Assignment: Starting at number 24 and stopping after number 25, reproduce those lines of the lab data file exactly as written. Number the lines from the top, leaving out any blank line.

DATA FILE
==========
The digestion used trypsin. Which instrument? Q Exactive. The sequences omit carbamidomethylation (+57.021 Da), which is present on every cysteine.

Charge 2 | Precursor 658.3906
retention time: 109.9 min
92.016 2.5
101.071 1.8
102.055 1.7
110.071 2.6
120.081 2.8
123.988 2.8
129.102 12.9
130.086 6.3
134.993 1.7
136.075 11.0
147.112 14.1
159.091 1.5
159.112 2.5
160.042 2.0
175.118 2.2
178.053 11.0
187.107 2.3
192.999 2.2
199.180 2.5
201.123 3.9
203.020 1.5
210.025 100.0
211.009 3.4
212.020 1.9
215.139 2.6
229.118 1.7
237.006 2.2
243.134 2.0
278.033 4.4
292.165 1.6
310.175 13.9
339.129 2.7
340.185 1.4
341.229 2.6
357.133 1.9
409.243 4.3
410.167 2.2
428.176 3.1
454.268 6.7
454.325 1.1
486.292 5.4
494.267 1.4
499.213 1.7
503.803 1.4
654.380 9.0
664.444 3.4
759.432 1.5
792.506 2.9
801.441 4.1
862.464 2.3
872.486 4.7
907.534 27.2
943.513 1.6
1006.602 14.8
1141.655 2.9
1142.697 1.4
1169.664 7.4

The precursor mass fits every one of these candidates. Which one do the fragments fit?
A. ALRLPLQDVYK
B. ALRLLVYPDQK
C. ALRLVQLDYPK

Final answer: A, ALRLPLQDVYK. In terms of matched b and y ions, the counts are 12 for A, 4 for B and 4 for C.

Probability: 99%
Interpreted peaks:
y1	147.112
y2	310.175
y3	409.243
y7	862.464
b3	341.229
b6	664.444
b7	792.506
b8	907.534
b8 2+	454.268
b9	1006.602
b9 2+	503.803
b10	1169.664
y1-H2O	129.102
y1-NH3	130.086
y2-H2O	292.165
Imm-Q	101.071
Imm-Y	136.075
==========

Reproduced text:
203.020 1.5
210.025 100.0